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almost 3 years ago Debbie Morgan Nisson

Cookie recipe? Pretty please..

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almost 3 years ago Anniebz

Really? A few weeks ago we lost our power for 5 days, it rained 9 inches in two days and the winds reached gusts of 60 miles an hour. I live in a suburb of Chicago. We sucked it up and lived like we were at Camp Windigo (my old girl Scout camp 50some years ago). We carried water to flush our toilets. We cleaned up the mess outside, cut the tree limbs into smaller pieces, and waited for the water in our backyard to go down. I didn't see it on TV. (of course we didn't have power for a TV) No one made a big deal. No news man was here. We got a little mad at Commonwealth Edison but we did slow down and guess what - we were happy. Good article - this is about the food part of a storm not about the storm.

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almost 3 years ago Rick

I concur about the sad, untimely quality of this post. I am writing from Vermont, where 13 towns have been cut off from the outside world (some without communication of any kind, including cell). As a public school administrator, I have students -- and teachers -- whose homes were completely destroyed, and others who cannot get to whatever IS left. There is tremendous destruction and hardship up here, to say nothing of multiple deaths.

I love Food52, but this post should be pulled.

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almost 3 years ago Bevi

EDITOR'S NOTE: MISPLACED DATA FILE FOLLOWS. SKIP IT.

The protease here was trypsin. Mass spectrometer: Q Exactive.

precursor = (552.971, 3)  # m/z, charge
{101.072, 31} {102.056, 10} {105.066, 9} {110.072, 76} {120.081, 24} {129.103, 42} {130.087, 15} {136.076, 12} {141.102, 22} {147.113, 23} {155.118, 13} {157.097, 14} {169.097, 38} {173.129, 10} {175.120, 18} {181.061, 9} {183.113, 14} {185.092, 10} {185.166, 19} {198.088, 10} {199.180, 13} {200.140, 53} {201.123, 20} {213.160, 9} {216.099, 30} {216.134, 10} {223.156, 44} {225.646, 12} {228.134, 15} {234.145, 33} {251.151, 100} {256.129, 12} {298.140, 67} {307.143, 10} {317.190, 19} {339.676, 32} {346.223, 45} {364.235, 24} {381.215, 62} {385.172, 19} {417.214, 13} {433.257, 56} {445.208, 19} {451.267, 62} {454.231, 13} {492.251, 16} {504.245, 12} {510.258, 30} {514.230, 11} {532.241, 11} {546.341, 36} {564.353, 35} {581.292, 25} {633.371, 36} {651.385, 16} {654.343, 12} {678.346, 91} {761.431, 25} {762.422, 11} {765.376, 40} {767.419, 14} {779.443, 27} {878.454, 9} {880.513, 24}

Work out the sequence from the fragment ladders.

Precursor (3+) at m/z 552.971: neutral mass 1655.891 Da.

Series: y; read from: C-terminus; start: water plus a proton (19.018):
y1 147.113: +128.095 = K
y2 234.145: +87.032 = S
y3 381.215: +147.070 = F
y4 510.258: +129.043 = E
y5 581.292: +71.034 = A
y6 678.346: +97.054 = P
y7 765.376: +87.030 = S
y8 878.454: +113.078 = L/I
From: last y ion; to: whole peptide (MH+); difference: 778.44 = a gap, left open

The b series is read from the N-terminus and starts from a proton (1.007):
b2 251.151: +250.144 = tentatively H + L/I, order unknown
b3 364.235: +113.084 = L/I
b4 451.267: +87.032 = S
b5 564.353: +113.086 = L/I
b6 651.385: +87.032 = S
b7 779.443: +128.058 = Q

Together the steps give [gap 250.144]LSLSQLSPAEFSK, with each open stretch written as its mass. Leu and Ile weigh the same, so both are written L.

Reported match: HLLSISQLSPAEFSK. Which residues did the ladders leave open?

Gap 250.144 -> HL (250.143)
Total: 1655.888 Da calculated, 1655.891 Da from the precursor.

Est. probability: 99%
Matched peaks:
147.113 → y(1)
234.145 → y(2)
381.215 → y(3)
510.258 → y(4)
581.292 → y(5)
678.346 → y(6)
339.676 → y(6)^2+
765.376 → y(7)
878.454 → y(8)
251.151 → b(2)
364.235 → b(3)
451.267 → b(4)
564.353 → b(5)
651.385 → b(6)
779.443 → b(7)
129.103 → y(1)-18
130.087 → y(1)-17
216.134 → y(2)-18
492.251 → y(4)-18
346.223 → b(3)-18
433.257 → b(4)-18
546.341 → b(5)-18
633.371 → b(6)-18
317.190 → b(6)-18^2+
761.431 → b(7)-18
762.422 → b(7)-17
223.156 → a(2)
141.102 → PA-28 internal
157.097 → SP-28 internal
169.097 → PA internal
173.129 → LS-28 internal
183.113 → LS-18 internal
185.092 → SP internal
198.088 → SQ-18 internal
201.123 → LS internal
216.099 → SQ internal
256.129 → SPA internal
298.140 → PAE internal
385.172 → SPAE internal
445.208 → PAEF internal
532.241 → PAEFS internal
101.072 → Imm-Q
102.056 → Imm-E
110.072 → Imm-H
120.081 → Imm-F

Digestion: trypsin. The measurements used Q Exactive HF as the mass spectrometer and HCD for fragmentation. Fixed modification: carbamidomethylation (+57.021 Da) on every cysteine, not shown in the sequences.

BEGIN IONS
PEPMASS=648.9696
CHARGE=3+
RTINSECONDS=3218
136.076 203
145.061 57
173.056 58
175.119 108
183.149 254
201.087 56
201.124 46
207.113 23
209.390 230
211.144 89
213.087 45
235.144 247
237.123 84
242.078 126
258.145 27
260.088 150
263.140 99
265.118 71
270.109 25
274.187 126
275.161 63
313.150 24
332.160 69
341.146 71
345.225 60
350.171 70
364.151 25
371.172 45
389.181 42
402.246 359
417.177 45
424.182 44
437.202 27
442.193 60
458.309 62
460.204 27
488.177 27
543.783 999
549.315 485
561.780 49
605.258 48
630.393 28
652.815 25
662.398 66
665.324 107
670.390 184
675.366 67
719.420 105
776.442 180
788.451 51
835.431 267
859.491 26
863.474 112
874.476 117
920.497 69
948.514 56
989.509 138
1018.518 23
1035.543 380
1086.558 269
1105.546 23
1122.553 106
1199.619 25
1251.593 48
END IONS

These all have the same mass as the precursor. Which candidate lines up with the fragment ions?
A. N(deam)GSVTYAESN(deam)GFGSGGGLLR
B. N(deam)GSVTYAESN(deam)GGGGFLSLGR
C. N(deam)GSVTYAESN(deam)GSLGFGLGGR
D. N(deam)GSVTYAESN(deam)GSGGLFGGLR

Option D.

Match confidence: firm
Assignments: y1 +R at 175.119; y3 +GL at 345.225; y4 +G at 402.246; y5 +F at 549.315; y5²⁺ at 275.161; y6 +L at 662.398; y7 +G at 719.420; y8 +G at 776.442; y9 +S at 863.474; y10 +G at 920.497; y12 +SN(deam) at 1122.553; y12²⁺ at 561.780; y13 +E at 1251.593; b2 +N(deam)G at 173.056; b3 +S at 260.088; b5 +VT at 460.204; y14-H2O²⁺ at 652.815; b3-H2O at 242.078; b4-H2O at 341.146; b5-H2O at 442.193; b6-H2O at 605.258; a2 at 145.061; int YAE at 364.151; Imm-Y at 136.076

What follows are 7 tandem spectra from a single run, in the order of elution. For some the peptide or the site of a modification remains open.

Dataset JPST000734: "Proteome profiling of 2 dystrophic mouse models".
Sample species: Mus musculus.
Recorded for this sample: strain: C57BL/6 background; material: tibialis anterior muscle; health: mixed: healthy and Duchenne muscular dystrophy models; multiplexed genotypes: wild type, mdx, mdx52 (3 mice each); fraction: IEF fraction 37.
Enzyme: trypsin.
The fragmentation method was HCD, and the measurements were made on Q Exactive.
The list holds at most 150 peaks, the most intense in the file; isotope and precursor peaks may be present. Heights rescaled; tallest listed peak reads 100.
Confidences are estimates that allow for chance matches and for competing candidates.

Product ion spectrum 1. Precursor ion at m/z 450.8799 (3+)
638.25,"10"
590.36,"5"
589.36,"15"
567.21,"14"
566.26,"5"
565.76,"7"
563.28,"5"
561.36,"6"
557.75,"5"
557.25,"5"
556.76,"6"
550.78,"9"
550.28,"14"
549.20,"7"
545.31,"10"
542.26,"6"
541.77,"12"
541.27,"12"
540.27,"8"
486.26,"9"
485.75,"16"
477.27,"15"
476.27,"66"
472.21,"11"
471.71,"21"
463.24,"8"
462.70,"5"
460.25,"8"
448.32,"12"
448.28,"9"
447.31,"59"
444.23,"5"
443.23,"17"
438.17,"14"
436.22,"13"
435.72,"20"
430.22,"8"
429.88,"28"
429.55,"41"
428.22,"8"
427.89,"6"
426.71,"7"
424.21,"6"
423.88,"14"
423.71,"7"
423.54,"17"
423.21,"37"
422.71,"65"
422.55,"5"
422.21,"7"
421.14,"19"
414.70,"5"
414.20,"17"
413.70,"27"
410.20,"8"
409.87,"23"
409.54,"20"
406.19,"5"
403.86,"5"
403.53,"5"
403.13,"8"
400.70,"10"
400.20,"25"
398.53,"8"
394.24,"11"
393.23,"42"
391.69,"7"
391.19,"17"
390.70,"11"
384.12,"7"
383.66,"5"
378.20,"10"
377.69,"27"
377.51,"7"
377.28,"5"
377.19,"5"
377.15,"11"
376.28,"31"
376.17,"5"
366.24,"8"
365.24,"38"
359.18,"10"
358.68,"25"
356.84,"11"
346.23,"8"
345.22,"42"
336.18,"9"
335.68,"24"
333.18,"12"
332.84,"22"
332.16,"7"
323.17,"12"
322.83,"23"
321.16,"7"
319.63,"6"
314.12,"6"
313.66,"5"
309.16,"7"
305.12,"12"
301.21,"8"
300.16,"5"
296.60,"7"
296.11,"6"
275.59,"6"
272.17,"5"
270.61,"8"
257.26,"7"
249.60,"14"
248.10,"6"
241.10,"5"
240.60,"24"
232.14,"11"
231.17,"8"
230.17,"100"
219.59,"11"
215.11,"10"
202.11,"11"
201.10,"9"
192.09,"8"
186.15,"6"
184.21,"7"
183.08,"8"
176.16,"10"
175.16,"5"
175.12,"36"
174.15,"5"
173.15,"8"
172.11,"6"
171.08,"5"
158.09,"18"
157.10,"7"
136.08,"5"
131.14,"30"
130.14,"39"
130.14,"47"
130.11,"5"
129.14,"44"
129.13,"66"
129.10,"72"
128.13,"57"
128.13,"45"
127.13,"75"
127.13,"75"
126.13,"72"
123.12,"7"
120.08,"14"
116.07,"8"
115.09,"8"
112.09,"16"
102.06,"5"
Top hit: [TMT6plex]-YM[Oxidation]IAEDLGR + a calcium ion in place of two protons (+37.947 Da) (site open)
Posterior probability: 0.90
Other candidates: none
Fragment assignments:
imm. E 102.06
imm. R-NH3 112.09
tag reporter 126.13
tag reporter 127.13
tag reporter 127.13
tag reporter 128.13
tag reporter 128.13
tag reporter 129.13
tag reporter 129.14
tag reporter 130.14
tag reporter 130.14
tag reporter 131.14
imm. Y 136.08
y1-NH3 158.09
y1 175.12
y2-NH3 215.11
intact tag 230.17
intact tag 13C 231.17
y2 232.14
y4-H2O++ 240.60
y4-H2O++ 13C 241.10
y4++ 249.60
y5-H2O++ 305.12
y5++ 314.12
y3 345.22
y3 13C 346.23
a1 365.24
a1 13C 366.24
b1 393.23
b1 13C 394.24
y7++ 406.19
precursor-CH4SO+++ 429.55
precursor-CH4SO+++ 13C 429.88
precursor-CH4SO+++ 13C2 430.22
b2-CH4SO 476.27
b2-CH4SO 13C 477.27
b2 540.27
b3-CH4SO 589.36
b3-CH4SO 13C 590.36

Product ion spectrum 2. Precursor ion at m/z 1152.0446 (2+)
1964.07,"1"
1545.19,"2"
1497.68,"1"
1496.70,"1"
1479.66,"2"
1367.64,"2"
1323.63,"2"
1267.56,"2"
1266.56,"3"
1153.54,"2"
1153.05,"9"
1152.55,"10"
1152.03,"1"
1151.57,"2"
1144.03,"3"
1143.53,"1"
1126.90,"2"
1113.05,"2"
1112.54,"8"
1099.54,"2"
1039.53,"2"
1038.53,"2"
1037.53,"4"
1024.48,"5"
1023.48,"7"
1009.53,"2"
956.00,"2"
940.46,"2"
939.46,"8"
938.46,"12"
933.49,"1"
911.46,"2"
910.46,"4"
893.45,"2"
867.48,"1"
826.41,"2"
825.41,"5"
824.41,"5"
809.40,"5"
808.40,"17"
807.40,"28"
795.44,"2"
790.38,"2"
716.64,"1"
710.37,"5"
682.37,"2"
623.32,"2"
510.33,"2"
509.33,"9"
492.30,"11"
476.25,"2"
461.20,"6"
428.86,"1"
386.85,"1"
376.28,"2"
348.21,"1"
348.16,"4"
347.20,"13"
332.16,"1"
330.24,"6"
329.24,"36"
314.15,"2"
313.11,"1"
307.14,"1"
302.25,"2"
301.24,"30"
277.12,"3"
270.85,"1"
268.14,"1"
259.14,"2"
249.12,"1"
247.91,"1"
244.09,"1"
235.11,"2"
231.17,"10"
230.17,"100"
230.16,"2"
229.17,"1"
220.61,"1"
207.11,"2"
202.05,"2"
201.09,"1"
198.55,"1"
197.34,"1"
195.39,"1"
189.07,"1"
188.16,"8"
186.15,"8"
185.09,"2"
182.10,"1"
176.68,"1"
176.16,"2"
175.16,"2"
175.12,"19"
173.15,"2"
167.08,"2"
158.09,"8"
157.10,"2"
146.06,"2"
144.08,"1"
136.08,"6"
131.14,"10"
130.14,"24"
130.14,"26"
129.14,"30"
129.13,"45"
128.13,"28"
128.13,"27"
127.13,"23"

Rick, as a former Vermont teacher I have seen tragedy through the eyes of my students and families. It's heartbreaking to hear about and see the destruction in our state. I am going to stick my neck out there and suggest to any posters reading this who are so inclined to make a contribution to the Vermont Foodbank. I have worked directly with this organization in the past and know how diligent the staff is to get food to as many Vermonters in need as possible.

In my case, with two children in Brooklyn waiting for the storm to touch down, I found my solace in the kitchen, as usual.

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almost 3 years ago Bevi

http://www.facebook.com...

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almost 3 years ago boulangere

Cynthia is a trusted source on Bread/Baking.

Thank you for posting the link, Bevi.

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almost 3 years ago fiveandspice

Emily is a trusted source on Scandinavian Cuisine.